Advice for Psych Majors
From Altoona's Psych-Department Newsletters

Stuff all Psych Majors Should Know

Careers: Why Experiments Matter!
About Professoring: What is their job?
About Professoring: SRTE's
About Professoring: The Sabbatical

Stuff for aimed mostly at Penn State Psych Majors
Choosing the Right Classes
Course Scheduling: Taking the Right Course at the Right Time



So… here is where we should have something for everyone, but we’re new at this, so we only have tips for lower-classmen.

What should Freshmen and Sophomores be doing with their schedule? After you get thru intro psych, and you decide on a Psych major, here are some ideas for your schedule:

First, take statistics—STAT 200 or Psych 200— or a math prerequisite. Before stats, you need to pass Math 21, to do that you might need other classes.

Second, take speech or writing. The skills you learn in CAS 100, ENGL 15, and ENGL 202A will help in your later classes.

Third, take a psychology class. Until you take Research Methods, 301W, concentrate on 200-level courses.

Fourth, take a Gen Ed course. Look at non-psych GS, or maybe GN or GH courses.

Fifth, take a BA or BS course. If you are thinking BA, work on a foreign language. If you are thinking BS, take a science or business class.

Well, that’s it, five classes, 15-17 credits!

If you can’t do that every semester, don’t worry! You still have a lot of flexibility in your schedule. Change whatever doesn’t fit into another Gen Ed, or maybe just a fun elective!

 


About Professoring: What is their job?

Teaching is only one component of any professor's job. The others are research and service. Every psych prof is an active researcher, using experimental methods to explore psychological phenomenon, and publishing their results in articles and books. In other departments research might be mathematical proofs, works of art or performances, published fiction, or theory development, so long as it represented an original contribution in the field. Every  prof also performs service — to the University, profession, and community. This can range from advising clubs or determining campus policy, to organizing workshops at national conferences or being an officer in a professional society, to helping with the local Rotary Club or Downtown cleanup efforts.

At Altoona, they say teaching is more important than research (but not a lot more), with service a clear third. This means that teaching makes up less than half of your professor’s job description! As much time as is spent on three courses a semester, they need that much again for their other job requirements.

 


Careers: Why Experiments Matter

Many psychology students get a weird shock around the middle of their degree progress: They realize that they are being asked to do a lot of math, and to understand a lot of experimental data. Most notably, the psych major requires statistics (Stat 200 or Psych 200) and research methods (Psych 301W). Some students put off these classes, because they are scared by them. The truth is that while these classes are difficult, you should try to take them as soon as you can.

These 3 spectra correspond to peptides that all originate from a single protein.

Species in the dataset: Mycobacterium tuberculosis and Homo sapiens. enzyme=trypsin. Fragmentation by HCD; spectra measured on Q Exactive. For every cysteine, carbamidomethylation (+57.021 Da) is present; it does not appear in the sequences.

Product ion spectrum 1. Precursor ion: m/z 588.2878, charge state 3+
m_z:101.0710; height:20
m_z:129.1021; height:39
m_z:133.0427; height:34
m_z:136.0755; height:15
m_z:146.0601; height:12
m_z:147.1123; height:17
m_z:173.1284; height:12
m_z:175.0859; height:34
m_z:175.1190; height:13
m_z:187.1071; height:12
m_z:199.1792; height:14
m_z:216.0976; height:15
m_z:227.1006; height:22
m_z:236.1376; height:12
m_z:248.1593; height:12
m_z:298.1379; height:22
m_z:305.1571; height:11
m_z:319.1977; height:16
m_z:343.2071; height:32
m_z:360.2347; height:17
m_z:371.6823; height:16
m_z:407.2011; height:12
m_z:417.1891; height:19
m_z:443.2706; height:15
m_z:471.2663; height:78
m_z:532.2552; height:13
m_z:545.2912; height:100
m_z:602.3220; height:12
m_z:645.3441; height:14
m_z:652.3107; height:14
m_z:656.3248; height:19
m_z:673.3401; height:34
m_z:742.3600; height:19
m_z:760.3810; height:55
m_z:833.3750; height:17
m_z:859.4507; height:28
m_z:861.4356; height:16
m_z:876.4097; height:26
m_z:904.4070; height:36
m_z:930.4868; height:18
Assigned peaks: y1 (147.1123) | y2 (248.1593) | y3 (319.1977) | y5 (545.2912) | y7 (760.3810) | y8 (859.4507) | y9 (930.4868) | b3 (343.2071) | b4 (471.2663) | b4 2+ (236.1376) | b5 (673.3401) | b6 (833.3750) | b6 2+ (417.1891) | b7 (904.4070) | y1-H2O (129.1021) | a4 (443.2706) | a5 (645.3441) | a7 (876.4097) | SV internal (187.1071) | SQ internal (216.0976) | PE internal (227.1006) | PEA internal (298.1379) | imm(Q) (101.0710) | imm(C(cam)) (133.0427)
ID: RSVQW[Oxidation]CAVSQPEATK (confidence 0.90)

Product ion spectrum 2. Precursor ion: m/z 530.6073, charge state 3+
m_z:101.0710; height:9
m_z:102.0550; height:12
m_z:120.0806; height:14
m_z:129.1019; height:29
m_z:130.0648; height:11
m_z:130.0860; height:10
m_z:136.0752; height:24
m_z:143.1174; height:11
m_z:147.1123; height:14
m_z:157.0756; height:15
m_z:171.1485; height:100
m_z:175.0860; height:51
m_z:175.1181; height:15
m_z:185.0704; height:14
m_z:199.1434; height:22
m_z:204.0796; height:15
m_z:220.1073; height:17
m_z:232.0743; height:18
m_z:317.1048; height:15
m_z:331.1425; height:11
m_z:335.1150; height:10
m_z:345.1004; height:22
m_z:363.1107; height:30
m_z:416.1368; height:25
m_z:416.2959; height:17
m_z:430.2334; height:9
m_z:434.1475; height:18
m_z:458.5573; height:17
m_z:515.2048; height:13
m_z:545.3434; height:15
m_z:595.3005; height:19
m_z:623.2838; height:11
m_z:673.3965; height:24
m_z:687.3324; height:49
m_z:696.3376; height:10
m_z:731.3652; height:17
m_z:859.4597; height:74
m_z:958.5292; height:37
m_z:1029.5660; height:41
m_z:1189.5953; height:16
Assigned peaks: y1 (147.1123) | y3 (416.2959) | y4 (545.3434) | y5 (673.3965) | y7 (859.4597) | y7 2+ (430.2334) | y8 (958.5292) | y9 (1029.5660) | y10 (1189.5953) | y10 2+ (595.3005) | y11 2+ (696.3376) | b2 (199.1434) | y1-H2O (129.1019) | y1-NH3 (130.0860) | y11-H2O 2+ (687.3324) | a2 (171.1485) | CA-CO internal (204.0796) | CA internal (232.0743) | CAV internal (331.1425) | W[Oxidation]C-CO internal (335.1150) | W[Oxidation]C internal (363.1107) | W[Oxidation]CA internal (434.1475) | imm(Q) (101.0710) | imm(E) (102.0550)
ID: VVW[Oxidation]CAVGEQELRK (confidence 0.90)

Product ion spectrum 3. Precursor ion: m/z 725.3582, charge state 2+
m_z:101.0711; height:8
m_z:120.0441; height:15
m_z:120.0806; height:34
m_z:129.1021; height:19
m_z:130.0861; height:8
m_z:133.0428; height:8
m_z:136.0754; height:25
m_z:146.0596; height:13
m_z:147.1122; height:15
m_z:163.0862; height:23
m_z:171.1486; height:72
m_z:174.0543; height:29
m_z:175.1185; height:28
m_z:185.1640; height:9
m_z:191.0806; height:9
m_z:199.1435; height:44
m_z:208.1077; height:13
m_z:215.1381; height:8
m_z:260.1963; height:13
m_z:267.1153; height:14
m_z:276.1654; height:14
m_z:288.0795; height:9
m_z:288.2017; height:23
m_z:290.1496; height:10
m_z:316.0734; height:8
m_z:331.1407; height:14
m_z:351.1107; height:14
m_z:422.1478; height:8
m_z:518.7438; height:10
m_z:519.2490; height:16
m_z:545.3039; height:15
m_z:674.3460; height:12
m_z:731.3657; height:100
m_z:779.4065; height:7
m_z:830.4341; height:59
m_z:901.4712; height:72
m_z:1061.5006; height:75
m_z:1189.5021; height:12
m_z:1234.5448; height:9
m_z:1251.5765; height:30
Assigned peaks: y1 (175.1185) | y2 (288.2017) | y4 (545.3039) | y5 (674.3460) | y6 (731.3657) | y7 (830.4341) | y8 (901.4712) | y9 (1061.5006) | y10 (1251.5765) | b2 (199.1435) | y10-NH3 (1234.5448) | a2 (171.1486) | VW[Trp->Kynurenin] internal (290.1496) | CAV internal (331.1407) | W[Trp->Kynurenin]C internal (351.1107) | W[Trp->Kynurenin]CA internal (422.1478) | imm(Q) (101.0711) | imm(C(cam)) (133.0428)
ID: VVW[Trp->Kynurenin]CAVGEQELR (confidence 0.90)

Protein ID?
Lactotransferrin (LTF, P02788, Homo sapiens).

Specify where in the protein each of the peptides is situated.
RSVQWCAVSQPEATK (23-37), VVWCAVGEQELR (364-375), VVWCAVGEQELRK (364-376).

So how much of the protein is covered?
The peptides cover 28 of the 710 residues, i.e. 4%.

Experimentation is the heart of psychological science. Which patients respond best to therapy and which to drugs? How do you improve morale at a company? Which types of people are most likely to be incorrectly blamed for a crime? How do you identify and reduce covert racism? Which kids are likely to recover if put in which therapeutic situations? Which types of incentives motivate employees?  How accurate is eye witness testimony? All of these questions, and all questions about psychological phenomenon, are best answered by looking at the scientific evidence.

This is why, as you get further along in your psychology training, your instructors focus more and more on going directly to the source of new knowledge—published research reports. Your 400-level classes will expect you to be able to read and understand published experiments. If you go onto graduate school in any field of psychology, your graduate program will expect you to be able to read and understand published experiments. This is also part of the reason we encourage students to take stats and research methods as early as possible, and to keep their books. If you start taking 400-level classes without them, you are likely to feel behind.

Beyond just your time at Altoona, the ability to deal with data will still matter. Many types of professional psychologists require certification by state agencies. To keep up these certifications, you must take continuing education courses. These courses focus on recent studies, and you need to be able to incorporate the results of these studies into practice.

Remember, sometimes we make the requirements because we have some clue what you will need to do the jobs you want.

 


About Professoring: SRTEs

SRTEs—Student Ratings of Teaching Effectiveness– you know, those bubble sheets you fill out at the end of every class? Probably you’ve just assumed they give us feedback on how well we are doing in the classroom. They do, sort of, but that’s really not their main function.

It turns out that these in class evaluations are one of the dirty little secrets of University. Sure, SRTEs can help teachers figure out how to improve, but their major function today is administrative. They are one of the major determinants of who to hire, fire, keep on, or promote. When you fill out those forms, you aren’t saying something to the professor, you are saying something to their boss.